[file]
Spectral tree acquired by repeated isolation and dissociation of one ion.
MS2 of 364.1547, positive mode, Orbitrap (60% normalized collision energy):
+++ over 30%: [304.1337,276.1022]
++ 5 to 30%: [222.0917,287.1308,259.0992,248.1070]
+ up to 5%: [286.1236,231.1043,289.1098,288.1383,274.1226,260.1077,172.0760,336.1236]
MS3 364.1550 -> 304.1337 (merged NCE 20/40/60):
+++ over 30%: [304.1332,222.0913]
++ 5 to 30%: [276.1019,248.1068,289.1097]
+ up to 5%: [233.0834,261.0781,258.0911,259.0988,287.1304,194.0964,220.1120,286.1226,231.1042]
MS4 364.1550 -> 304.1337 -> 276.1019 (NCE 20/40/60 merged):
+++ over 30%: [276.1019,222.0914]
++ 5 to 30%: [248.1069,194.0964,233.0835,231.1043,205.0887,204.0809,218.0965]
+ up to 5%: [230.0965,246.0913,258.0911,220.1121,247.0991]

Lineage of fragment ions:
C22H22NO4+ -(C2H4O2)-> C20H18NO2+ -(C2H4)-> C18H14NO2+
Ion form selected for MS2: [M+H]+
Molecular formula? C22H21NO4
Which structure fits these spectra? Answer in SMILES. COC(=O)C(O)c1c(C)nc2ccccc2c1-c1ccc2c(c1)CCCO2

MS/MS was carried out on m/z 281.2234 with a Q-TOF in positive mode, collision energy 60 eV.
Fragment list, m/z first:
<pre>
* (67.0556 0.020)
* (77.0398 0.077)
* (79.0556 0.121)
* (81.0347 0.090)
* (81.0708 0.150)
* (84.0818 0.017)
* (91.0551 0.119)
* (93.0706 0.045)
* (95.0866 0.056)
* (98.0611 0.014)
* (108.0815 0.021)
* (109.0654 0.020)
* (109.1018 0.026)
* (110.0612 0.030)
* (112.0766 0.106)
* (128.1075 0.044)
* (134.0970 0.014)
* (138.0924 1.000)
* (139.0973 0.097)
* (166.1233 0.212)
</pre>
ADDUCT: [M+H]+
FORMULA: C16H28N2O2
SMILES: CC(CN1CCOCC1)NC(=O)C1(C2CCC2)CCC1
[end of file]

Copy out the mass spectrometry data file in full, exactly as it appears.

Spectral tree acquired by repeated isolation and dissociation of one ion.
MS2 of 364.1547, positive mode, Orbitrap (60% normalized collision energy):
+++ over 30%: [304.1337,276.1022]
++ 5 to 30%: [222.0917,287.1308,259.0992,248.1070]
+ up to 5%: [286.1236,231.1043,289.1098,288.1383,274.1226,260.1077,172.0760,336.1236]
MS3 364.1550 -> 304.1337 (merged NCE 20/40/60):
+++ over 30%: [304.1332,222.0913]
++ 5 to 30%: [276.1019,248.1068,289.1097]
+ up to 5%: [233.0834,261.0781,258.0911,259.0988,287.1304,194.0964,220.1120,286.1226,231.1042]
MS4 364.1550 -> 304.1337 -> 276.1019 (NCE 20/40/60 merged):
+++ over 30%: [276.1019,222.0914]
++ 5 to 30%: [248.1069,194.0964,233.0835,231.1043,205.0887,204.0809,218.0965]
+ up to 5%: [230.0965,246.0913,258.0911,220.1121,247.0991]

Lineage of fragment ions:
C22H22NO4+ -(C2H4O2)-> C20H18NO2+ -(C2H4)-> C18H14NO2+
Ion form selected for MS2: [M+H]+
Molecular formula? C22H21NO4
Which structure fits these spectra? Answer in SMILES. COC(=O)C(O)c1c(C)nc2ccccc2c1-c1ccc2c(c1)CCCO2

MS/MS was carried out on m/z 281.2234 with a Q-TOF in positive mode, collision energy 60 eV.
Fragment list, m/z first:
<pre>
* (67.0556 0.020)
* (77.0398 0.077)
* (79.0556 0.121)
* (81.0347 0.090)
* (81.0708 0.150)
* (84.0818 0.017)
* (91.0551 0.119)
* (93.0706 0.045)
* (95.0866 0.056)
* (98.0611 0.014)
* (108.0815 0.021)
* (109.0654 0.020)
* (109.1018 0.026)
* (110.0612 0.030)
* (112.0766 0.106)
* (128.1075 0.044)
* (134.0970 0.014)
* (138.0924 1.000)
* (139.0973 0.097)
* (166.1233 0.212)
</pre>
ADDUCT: [M+H]+
FORMULA: C16H28N2O2
SMILES: CC(CN1CCOCC1)NC(=O)C1(C2CCC2)CCC1